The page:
Poses are not pills. Stop telling everyone to do PIGEON POSE when their hips hurt. You’re hurting them more. Poses are only therapeutic if you know specifically how it is affecting your tissues. Movement educators need to educate themselves about anatomy to make informed suggestions to their own bodies first. Know your own body’s tissues, AND their issues, then start helping others with theirs. Stop hiding behind sanskrit and learn a few latin words. Teach your students how their body needs to move in order to do a pose. EDUCATE, don’t disassociate.
-Jill Miller, creator of Yoga Tune Up®
We live in a culture where we are always looking for the quick fixes. Do this to get rid of that. Take this so you don’t feel that. Those who are willing to put in the work to make changes in their bodies and lives become people we look up to.
What does movement as medicine mean? Have we become so focused on the action and result of doing something that even movement is seen as something above and beyond the norm? Movement can be medicine, when done properly and mindfully. But movement should not be considered something extra. We should all be active each and every day, just because. We should be active because we don’t want to succumb to the obesity epidemic that has completely engulfed our country and is spreading throughout the rest of the developed world.
We should be active because we don’t want our bodies to break down and become complacent with idleness. Our bodies were not meant to sit in one position all day. Nor were they made to sit. Or walk in high heels. Or spend all week in the same position, only to go our on the weekends, push them to their limits, and then wonder why our physical breakdown has been accelerated.
It all comes down to intention, in my opinion. Are you moving or posing just to get through it? Or are you approaching the action with a purposeful intention of what you hope to get out of it. Are you fully present? Are you doing it because it feels right to you? Or because someone told you to?
In every class I teach, my goal is not to get through the poses I have in mind. My goal is to offer my clients tools to explore every nook and cranny of their body and movement for their selves. I don’t care what it looks like. There is no model of what it should. I care that my clients go to the edge of their comfort level, and back off when they need to. And most importantly, ask questions! Your question may create a wonderful dialog within the classroom as well as ask a question someone else was thinking. Going to your limit, but not beyond is a skill in patience and observation. But when you start to explore your end range of movement or flexibility without going beyond it into injury, you may find that the limit does not exist. The limit moves beyond who you are today and you become who will be tomorrow. We must continue to move forward and not to settle for the right now.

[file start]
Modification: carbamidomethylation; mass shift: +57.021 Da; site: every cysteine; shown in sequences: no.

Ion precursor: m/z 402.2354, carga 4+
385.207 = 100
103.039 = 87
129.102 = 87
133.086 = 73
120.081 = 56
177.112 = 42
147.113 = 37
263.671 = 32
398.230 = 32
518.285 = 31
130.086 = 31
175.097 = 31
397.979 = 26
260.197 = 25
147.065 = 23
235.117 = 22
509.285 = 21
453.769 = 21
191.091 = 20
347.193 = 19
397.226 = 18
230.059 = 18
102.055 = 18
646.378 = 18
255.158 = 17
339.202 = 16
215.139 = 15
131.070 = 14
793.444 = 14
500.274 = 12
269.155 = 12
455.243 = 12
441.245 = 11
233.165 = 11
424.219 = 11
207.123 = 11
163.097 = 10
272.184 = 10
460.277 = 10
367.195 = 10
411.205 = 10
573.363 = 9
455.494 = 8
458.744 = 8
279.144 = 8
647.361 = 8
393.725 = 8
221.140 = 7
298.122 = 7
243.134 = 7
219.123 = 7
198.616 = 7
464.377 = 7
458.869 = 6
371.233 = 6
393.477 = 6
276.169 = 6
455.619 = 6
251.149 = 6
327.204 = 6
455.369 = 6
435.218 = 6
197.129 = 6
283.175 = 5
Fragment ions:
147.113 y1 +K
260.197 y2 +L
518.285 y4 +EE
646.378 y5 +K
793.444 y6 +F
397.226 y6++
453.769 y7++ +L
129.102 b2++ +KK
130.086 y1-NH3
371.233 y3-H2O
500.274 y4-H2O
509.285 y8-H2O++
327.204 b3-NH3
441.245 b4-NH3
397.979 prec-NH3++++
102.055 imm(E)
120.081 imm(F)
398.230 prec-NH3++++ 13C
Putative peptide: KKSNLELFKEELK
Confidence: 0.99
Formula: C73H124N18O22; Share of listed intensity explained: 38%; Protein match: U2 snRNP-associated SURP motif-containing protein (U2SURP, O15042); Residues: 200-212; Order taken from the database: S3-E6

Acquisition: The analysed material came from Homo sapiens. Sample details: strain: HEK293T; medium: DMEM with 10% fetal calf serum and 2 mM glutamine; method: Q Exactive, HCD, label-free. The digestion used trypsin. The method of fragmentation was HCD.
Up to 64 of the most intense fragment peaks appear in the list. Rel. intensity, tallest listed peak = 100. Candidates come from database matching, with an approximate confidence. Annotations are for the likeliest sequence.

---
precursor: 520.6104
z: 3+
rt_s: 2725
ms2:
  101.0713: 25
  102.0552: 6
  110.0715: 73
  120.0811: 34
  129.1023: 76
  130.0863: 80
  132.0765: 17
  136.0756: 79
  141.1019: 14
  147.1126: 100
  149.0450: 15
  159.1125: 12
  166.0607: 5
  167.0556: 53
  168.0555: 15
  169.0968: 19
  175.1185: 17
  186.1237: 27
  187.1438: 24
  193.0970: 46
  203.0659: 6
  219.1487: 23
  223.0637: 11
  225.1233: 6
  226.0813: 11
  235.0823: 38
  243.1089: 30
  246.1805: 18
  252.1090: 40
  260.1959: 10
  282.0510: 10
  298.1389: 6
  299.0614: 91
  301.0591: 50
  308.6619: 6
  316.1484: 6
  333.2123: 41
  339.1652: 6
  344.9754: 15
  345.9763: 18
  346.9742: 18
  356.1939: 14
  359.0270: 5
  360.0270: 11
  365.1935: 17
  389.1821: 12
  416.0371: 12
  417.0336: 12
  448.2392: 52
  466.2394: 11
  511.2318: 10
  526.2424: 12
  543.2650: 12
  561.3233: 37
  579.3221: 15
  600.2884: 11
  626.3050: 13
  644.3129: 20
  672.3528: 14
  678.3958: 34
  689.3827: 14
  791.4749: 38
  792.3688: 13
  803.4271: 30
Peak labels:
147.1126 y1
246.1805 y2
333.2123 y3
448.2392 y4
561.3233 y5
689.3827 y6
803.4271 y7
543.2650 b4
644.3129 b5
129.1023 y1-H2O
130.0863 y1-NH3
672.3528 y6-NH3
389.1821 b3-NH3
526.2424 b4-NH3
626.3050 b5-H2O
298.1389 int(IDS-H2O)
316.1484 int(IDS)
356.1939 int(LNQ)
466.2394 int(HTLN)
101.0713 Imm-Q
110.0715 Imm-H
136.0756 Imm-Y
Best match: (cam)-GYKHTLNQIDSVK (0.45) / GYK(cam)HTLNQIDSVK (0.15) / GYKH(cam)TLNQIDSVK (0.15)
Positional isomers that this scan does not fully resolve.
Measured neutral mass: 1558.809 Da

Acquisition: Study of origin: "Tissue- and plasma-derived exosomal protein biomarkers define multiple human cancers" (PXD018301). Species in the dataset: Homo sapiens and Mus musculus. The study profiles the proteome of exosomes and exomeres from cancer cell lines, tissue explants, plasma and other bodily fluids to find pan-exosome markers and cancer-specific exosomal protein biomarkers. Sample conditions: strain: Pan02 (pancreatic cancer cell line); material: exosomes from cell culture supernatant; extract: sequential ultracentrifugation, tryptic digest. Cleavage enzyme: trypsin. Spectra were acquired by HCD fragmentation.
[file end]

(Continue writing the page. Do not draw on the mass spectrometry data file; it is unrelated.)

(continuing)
Participation. That seems to me what we are lacking in our world right now: Participation in our health and full participation in our lives. Because full participation also requires responsibility. We must claim responsibility for our health and well-being because no one else can do it better.
We need to stop tearing down our bodies and start building ones that are strong, healthy, and vibrant. At the same time, we need to stop applauding those who do not reflect this idea of health as our role models. The time for all of this is now. Stop allowing others to tell you what to do with your body and start doing what YOU want to do.
Cultural revolution? Or is this just what we’ve been needing all along…